giphy

 

screen-shot-2017-10-27-at-16-1509135095

I am the Uncritical Critic.  I only tell you about the things I love when it comes to movies, TV, books, and music.  And I definitely love this.

gallery-1499785028-stranger-things-2-full-poster

Leave a comment

Filed under art criticism, commentary, humor, movie review, review of television

Catching Up on Movie Masterpieces

13452948_f520

What do you do after a long, hard journey home when your arthritis is making you house-bound and bad weather is making it worse?  Well there is the miracle of Amazon and Netflix and the movies that you desperately wanted to see, but didn’t make it to the theater for.  One such movie is… um…  What was the name of that movie that all my radically Christian friends said we couldn’t see because of the gay character?  Well, it wasn’t the movie I’m talking about first.  If there is gayness there, it is so intrinsic a part of the story and so artfully slipped in that you really have to intend to be offended to actually be offended by it.    This movie was simply an amazingly beautiful live-action adaptation of an animated classic that morphed into a hit Broadway musical and then morphed back into a movie.  It was brilliant on so many levels.

beauty-and-the-beast-3390x1907-2017-6172.jpg

The cast is so completely unexpected, yet so completely perfect.  Obi-wan Kenobi plays the Candlestick.  The snowman from Frozen plays the toady character, Le Fou.  Nanny McPhee plays the talking tea pot.  Gandalf plays the clock.  And who knew that Hermoine could sing so well?

This slideshow requires JavaScript.

I loved it for so many reasons that I can’t begin to name them all in only 500 words.

And I had more than one movie I simply had to see.

disney-moana-maui

Moana is an engagingly bright archetypal experience full of bold color and comic relief and breath-taking artistry.  The heroine is a step forward not just for Disney, but for Hollywood as a whole.  The songs are energetic and soul-lifting.  The magic is truly magical.  Both literally and figuratively.

open-uri20160812-3094-1j3h4xa_fa1ecd36open-uri20160812-3094-ukn3ax_3f859e60

open-uri20160812-3094-1pi4cdo_cf7134fe

If I ever have a chance to see this movie in a theater, I will leap at the chance.  Of course, I have arthritis and will probably break my leg.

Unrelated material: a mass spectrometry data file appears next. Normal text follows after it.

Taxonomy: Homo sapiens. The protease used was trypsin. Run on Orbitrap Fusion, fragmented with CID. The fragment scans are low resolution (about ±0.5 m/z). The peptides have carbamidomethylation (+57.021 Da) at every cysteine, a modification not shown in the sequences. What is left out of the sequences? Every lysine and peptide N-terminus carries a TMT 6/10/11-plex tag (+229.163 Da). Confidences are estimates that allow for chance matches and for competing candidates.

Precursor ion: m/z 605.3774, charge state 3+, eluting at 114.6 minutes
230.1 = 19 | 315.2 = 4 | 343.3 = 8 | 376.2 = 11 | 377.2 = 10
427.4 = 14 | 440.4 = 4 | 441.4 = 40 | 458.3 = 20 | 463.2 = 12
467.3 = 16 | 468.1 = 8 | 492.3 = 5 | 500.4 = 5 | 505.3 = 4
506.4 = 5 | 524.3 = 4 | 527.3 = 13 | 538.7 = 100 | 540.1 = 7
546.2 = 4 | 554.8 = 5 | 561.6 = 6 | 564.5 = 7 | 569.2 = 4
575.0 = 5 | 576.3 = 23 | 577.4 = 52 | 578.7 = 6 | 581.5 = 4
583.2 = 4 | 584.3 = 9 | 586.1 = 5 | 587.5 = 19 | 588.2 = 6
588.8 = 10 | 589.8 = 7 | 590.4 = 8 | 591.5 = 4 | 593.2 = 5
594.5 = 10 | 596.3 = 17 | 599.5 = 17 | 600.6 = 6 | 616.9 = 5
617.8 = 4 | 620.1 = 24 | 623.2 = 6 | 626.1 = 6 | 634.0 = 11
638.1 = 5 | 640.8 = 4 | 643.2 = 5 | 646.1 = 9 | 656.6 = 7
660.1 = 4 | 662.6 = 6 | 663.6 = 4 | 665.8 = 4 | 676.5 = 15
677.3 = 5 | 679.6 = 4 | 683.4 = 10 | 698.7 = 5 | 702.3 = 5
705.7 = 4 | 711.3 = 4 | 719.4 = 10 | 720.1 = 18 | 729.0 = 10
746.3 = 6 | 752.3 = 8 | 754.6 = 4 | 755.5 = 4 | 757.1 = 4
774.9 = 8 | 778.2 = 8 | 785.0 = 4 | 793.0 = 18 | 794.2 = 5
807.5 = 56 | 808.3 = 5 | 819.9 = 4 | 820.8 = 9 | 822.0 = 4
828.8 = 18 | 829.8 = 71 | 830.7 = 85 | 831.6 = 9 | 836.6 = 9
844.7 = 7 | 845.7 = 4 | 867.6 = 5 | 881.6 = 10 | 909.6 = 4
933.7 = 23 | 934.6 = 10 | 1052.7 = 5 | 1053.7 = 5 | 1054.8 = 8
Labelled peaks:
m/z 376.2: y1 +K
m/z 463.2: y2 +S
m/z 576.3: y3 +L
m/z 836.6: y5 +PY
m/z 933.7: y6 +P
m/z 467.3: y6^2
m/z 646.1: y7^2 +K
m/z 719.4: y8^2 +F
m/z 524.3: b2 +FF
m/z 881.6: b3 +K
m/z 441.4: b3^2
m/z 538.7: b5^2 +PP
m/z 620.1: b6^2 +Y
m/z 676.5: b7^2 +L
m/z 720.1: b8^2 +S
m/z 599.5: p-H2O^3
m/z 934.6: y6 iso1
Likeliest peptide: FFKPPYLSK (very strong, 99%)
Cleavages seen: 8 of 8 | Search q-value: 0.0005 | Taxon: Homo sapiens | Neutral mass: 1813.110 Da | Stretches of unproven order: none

Moana_Render_2

And I am watching these things on my parents’ TV.  So I felt compelled to throw in an old favorite as well.

20186_4

image-w448

Lucille Ball, Henry Fonda, and Van Johnson have been dead and gone for a long time now.  Yet this sensitive and beautifully crafted comedy is still as alive as it was in 1968 when it premiered.  I laugh harder now at it than I did when I was twelve, because I was looking at it from the other side of the divide back then.  Rediscovering the charm of old movies is one of the great joys available to the old.

So, my vacation time is definitely not wasted even though I can’t get out much and do much.  Time spent watching good movies with family is a very good thing.  It allows me to catch up on some of the new lights that illuminate the whole of culture.

 

2 Comments

Filed under artwork, goofy thoughts, humor, movie review

Why Do You Think That? (Part Two)

In my short, sweet sixty years of life, I have probably seen more than my share of movies.  I have seen classic movies, black-and-white movies, cartoon movies, Humphrey Bogart movies, epic movies, science fiction movies, PeeWee Herman movies, Disney movies, Oscar-winning movies, and endless box-office stinkers.  But in all of that, one of the most undeniable threads of all is that movies make me cry.  In fact they make me cry so often it is a miracle that even a drop of moisture remains in my body.   I should be a dried-out husk by now.

de la mano

I wept horribly during this scene.  Did you?